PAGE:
It's tangy, zesty and sometimes sweet. The taste of Nora's Cuban food will knock you off your feet.
Story and photos by Amber Glasper
It’s tangy, zesty and sometimes sweet. It has style, soul and it moves to its own beat. It quenches your hunger and knocks you off your feet. It’s “arroz con pollo” (chicken and rice) and “plantanitos maduro” (sweet plantains) and so much more. It’s the taste of Nora’s Cuban food.
For 64-year-old Nora Garcia, cooking is more than a lifelong passion — it’s a way to stay connected to her Cuban roots and to share their flavorful and decadent secrets with others through her food.
“Since I was a little girl I loved to cook,” she says. “In my house it was a symbol of love and respect for your family, friends and whatever guest we were honored to have eat at our table.”
Growing up in Havana, Cuba, Garcia had many heartfelt moments at the dinner table with her family, where they’d often laugh, joke and relate the happenings of their day while enjoying a succulent meal of her mom’s famous grilled chicken with white rice, black beans and fresh bread that she spent hours in the kitchen making.
Her love of food along with the pure enjoyment she saw in her mother’s eyes each time she fixed a meal inspired Garcia to learn to cook.
At 15, Garcia’s mother taught her to make her first dish, “arroz con frijoles negro,” (rice with black beans).
“At first I thought I could never get my cooking to taste anything like my mother’s, but with lots of practice I finally was able to get it just right,” she says.
Garcia frequently entertained friends who, like her husband, Antonio, couldn’t get enough of her cooking. Guests often asked Garcia to prepare her grilled pork chops, her steak smothered in grilled onions or, for dessert, her mouth-watering flan.
“Everybody always told me I should open my own restaurant because I’d make a fortune selling my food,” she says. “I knew that living in Cuba my restaurant would never amount to much.”
At 19, Garcia and her husband won the Cuban lotto which granted them departure from Cuba. They traveled by plane to Florida and started a new life.
“Coming to the United States was a dream all on its own because it not only gave us hope, but it allowed us to reunite with family again, like my son,” she says.
After comfortably living in Miami for 25 years, Garcia and her husband decided it was time for a change.
Her husband, who had retired from the construction business, thought that opening a restaurant for he and his wife to run was a wonderful idea, Garcia says.
They were immediately attracted to the restaurant’s location at 801 Madrid St. in Coral Gables, because the outside appearance of the building resembled the architectural style of many buildings in Cuba.
Her husband named the restaurant Nora’s, because it was inspired by her dream, she says.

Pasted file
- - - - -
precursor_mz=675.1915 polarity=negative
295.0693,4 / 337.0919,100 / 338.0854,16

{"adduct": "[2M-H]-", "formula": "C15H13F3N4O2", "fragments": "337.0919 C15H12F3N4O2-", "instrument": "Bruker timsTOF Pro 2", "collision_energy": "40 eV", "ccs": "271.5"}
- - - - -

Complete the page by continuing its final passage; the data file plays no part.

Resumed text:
Although Nora’s is a small family operation and is by no means glamorous with its vibrant red and yellow interior and homey atmosphere — where customers dine right at the lunch counter — people still can’t seem to get enough of the food or of Nora.
Regla Echevarria, 35, says that Nora’s serves the best Cuban food in town no matter what time of day.
“Whenever I go to Nora’s I always order the grilled chicken smothered in onions with white rice and black beans and sweet plantains,” Echevarria says. “There is nothing like eating good food while enjoying Nora’s great company, because at Nora’s you’re not just a guest, but like family.”
Echevarria has been a loyal patron of Nora’s for almost six years and often enjoys bringing her family and friends into the restaurant.
With only two people now working in the restaurant, Migalys Hernandez and Nora — her husband having passed almost three years ago — Nora’s has managed to maintain the loyalty of its customers under any conditions.
“My restaurant is like my home. We treat everyone that comes through the door like family, and since I started cooking almost 50 years ago, I always love to hear people tell me how great my food is,” she says.
Although she has many loyal customers, some of her biggest fans are her own family members.
“My family comes to the restaurant daily to visit and to enjoy the home cooking that many of them have grown up on over the years,” she says. “If I had to pick one of my family’s favorite dishes when they come to the restaurant, I’d have to say it’s my grilled chicken.”
Although cooking can be a very tedious chore at times, it never gets old or boring for Nora.
“One thing about owning a restaurant is that it takes up a lot of time, so be prepared to live there, but what makes it all worth it is the love that goes into cooking and the love you receive because of it,” Nora says.